Yom HaShoah and the Silk Factory

Today marks Yom HaShoah, when we remember the Holocaust and its victims.

Today is also the day my memoir becomes available for pre-order. It’s an odd feeling, and even calling it a Holocaust memoir is a very strange feeling, because The Silk Factory isn’t so much as Holocaust memoir as it is a memoir of Holocaust discovery.

The full title of the book is The Silk Factory: Finding Threads of My Family’s True Holocaust Story.

The gist is this: I have known, almost from as far back as I can remember, that members of my family were victims of the Holocaust, and that my father’s family was dispossessed of their business, which was a silk factory in the tiny Bavarian hamlet of Ansbach.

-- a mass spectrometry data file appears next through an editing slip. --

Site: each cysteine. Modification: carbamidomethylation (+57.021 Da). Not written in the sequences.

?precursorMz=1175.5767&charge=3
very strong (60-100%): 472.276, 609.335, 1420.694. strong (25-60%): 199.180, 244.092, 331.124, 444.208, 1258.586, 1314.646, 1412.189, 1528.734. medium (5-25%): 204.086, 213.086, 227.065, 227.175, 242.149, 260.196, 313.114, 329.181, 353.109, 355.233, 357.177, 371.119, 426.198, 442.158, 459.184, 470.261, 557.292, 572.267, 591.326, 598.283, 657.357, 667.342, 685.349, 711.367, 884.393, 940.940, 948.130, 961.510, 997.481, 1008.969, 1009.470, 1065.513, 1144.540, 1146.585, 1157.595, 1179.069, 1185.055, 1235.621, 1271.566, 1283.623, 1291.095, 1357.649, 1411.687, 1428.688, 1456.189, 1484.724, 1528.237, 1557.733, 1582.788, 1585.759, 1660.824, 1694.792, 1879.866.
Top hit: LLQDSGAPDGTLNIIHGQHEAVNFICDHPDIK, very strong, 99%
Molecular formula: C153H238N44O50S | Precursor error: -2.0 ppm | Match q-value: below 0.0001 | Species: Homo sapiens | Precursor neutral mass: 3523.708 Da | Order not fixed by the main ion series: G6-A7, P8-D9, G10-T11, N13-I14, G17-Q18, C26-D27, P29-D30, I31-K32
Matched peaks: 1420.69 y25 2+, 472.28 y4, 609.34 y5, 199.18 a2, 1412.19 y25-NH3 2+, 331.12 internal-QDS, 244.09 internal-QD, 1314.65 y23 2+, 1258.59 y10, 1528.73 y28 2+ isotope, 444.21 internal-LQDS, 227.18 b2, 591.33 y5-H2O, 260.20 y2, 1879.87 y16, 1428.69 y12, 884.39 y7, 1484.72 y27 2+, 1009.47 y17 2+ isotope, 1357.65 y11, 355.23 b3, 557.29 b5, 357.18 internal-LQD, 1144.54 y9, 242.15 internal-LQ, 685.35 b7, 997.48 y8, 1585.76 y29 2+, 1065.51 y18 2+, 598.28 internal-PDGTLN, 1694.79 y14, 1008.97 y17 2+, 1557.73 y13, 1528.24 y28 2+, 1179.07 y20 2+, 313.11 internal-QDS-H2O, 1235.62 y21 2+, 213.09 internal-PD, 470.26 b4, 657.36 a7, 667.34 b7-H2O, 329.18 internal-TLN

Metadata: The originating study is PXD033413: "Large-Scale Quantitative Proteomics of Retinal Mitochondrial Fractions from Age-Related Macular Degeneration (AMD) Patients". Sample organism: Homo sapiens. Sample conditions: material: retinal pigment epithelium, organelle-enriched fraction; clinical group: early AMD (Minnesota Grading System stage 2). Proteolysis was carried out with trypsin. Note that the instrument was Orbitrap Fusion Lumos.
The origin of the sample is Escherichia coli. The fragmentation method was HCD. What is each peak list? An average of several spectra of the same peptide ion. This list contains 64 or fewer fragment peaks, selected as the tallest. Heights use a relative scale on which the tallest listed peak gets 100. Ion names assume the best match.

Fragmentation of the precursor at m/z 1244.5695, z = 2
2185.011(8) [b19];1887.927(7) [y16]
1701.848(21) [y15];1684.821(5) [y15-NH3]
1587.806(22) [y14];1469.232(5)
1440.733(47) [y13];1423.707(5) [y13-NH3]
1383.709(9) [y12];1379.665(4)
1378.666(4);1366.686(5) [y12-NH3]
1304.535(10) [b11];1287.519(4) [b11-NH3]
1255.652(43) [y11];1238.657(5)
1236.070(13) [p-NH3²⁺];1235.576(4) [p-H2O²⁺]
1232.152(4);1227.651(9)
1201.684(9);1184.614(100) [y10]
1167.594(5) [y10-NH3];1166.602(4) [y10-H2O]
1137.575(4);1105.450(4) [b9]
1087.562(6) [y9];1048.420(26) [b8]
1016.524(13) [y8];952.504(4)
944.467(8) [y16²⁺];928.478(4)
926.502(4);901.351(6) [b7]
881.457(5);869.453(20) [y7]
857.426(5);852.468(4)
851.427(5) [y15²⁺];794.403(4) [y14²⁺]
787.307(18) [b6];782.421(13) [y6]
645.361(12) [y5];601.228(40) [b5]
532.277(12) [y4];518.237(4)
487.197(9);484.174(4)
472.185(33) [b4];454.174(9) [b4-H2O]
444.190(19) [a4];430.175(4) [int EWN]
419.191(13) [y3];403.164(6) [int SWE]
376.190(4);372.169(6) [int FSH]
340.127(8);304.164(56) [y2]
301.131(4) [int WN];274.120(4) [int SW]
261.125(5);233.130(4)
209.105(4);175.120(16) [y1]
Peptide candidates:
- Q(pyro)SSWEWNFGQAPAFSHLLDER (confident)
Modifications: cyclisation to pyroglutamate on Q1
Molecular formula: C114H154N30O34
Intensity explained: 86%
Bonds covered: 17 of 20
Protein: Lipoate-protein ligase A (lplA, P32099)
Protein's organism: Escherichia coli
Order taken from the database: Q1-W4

An email from a nephew of whose existence I wasn’t even aware set me off on a series of discoveries, first in the basement of my Yorktown home, and then in Germany.

The first of these discoveries was that the Silk Factory in question, the Kupfer Nehseiden Fabrik, named after its founder (my grandfather) Eduard Kupfer, was still in operation.

In fact, according to its website, it was a 130-year-old company that was still family-owned!

And whose family is that, I wondered?

It was the realization that the Silk Factory was still in existence – a fact never once discussed with me while my father or mother were alive – that led me to travel to Germany, to dig deeper, to discover more surprises about my family’s past, and to realize the extent to which the past is still a part of our present.

I also discovered something marvelous, an affirmation of the beauty of the human soul. Yes, for all the horrors of the Shoah, it is also fit and proper to celebrate the acts of heroism and kindness that occurred, and which I discovered along the way.

If you’d like to learn more, you can pre-order The Silk Factory: Finding Threads of My Family’s True Holocaust Story here.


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